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Is Consultative Selling Really Better? Here’s What the Data Says.

Consultative selling is becoming the go-to best practice for many businesses in many industries. But is it really the best option when compared to other types of selling?

Taking a consultative approach can be time-consuming and limit sales teams’ ability to focus on reaching large numbers of potential customers. To ensure you are getting the best return on the time you invest, you need to consider whether consulting your potential customers is really the right option for you.

In this article, we take a look at the data and what it tells us about whether consultative selling is really worth it.

What is Consultative Selling?

Before we go on to explore the arguments for using consultative selling, let’s define exactly what we mean by the term:

“Consultative selling is a sales approach that prioritizes relationships and open dialogue to identify and provide solutions to a customer’s needs. It is hyper-focused on the customer, rather than the product being sold” – Richardson

Taking a customer-first approach relies on salespeople working to help potential customers overcome challenges and educate them on potential solutions.

Consultative selling is very different when compared to product-based selling.

Product-Based Selling

  • Focuses on the direct benefits and features of a product
  • Sources all value from the product
  • The salesperson’s role is to communicate product information
  • Relies on high-volume, low-value accounts
  • Focuses on short-term, immediate wins

Consultative Selling

  • Focuses on the value of the product and company as a whole
  • The salesperson’s role is to provide value and advice, often outside of company specialization
  • Relies on a smaller number of customer spending more
  • Focuses on building long-term relationships for continued success.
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Why is Consultative Selling Better?

When you look at the features of consultative vs product-based selling as laid out above, it can appear damning on the product-based approach. The truth of the matter is that neither is better than the other. Each is suited to different circumstances.

For example, businesses that manufacture cheap, mass-produced products are not likely to benefit from the time investment of consultative selling. On the other hand, a luxury yacht salesperson would benefit highly from building strong, long-term relationships with their clients.

There are many benefits to consultative selling, whether these benefits are right for your business will depend on your circumstances. These benefits include:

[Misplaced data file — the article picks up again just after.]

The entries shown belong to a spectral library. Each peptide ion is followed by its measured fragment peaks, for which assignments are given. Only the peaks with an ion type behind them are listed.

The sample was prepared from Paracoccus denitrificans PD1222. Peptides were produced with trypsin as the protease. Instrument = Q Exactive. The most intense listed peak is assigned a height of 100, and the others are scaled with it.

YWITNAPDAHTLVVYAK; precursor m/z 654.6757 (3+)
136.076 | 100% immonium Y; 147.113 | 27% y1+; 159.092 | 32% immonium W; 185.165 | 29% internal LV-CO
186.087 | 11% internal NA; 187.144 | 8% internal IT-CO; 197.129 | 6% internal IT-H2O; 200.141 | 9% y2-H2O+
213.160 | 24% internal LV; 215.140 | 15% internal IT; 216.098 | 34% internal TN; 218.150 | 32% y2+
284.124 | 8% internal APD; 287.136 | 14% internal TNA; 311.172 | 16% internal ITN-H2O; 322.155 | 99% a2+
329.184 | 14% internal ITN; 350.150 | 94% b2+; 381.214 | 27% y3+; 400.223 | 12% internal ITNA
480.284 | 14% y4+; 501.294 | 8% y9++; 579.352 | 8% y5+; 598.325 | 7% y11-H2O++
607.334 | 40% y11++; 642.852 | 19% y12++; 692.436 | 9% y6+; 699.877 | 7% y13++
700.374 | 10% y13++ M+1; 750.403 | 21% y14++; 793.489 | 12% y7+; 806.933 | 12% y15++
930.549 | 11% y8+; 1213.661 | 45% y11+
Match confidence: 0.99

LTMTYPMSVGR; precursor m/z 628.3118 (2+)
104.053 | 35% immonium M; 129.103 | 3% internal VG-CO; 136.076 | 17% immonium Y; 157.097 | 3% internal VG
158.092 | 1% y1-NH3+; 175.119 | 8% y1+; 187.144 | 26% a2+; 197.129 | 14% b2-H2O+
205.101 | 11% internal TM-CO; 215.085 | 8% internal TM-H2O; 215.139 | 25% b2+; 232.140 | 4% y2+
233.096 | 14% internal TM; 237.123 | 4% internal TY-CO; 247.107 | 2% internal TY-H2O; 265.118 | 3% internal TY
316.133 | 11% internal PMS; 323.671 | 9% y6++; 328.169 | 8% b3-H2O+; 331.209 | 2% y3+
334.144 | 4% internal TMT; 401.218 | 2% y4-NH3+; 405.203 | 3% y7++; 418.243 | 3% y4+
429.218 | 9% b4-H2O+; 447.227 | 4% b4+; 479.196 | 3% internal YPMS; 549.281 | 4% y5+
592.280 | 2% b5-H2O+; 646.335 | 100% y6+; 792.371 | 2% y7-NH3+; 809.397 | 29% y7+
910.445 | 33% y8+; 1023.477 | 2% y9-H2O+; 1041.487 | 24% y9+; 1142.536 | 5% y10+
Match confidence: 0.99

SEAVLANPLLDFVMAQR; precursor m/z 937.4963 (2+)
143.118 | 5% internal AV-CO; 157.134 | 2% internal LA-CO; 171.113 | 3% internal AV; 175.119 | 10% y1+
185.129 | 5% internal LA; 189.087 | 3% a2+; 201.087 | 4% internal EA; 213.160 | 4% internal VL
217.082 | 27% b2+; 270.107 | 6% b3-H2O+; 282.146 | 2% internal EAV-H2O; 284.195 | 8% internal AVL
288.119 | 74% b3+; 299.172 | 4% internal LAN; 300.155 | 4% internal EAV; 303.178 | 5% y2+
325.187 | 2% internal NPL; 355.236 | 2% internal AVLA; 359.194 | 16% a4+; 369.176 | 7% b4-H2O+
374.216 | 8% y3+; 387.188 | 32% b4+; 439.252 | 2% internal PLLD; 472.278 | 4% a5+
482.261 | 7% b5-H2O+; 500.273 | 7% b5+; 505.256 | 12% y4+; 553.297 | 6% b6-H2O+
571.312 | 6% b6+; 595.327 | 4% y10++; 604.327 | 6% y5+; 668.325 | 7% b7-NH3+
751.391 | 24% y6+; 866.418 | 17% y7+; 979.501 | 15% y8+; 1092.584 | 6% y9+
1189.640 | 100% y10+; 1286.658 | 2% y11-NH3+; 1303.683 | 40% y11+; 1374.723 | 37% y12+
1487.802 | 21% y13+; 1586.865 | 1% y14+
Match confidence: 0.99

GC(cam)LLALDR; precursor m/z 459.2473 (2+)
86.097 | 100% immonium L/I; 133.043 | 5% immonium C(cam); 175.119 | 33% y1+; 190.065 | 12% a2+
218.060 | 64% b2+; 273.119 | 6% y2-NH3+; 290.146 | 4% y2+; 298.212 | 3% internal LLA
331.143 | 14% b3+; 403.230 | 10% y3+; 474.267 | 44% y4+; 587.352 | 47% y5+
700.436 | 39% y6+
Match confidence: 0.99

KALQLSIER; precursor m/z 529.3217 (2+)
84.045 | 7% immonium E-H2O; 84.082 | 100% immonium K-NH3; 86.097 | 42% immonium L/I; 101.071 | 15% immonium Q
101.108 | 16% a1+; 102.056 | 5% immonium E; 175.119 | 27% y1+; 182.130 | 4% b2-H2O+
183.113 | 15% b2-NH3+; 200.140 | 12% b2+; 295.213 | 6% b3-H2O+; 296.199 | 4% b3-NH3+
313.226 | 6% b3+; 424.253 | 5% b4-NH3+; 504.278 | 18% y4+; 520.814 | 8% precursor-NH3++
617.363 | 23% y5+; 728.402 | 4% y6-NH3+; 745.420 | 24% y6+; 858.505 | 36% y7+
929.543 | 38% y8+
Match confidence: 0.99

• Developing customer trust
  • Opening lines of communication
  • Driving loyalty and future purchases

We explore some of these benefits and look at the data below.

Develop Customer Trust

Increasingly, both businesses and consumers are seeking out brands that they feel they can trust. As prices rise there is less room for error when making buying decisions, therefore your customers need to know they can trust that your product or service will meet their needs.

Aligning values with the businesses they do business with is also becoming more important in buying decisions. One study showed that 81% of those surveyed said that trusting a brand to do what is right plays a big part in their decision to purchase.

Consultative selling allows you to communicate and demonstrate company values, as well as educate customers on what your products and services will help them achieve, setting expectations, and developing trust.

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Open Lines of Communication

Product-based selling tends to rely on the broadcast of information from the salesperson to the customer. Consultative selling opens up a line of communication between the two, letting the customer explain their wants and needs and letting the salesperson help them find the best product or service to meet them.

Data suggests that around half of once-loyal customers have moved their business to a competitor who was able to stay relevant and better satisfy their needs.

Drive Future Purchases

When salespeople focus on selling based on the merits of a product or service it leaves them vulnerable to future change. For example, if you sell a product specifically on a certain feature, if that feature is removed in future versions you will likely lose customers and have to start the sales process again.

If you take a consultative approach you are selling yourself, your business, and your interest in helping the customer meet their needs. Once this is done successfully, customers will know you are acting with their best intentions in mind, making it much easier to convince them of the benefits of product or service updates.

Using consultative selling to maintain long-term relationships with customers is highly beneficial to businesses. Studies have shown that finding and bringing new customers on board can be 5 times more expensive than keeping current ones.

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The Consultative Selling Edge

If you believe that your customers could be better educated in your area of expertise, taking a consultative approach would likely work well for you.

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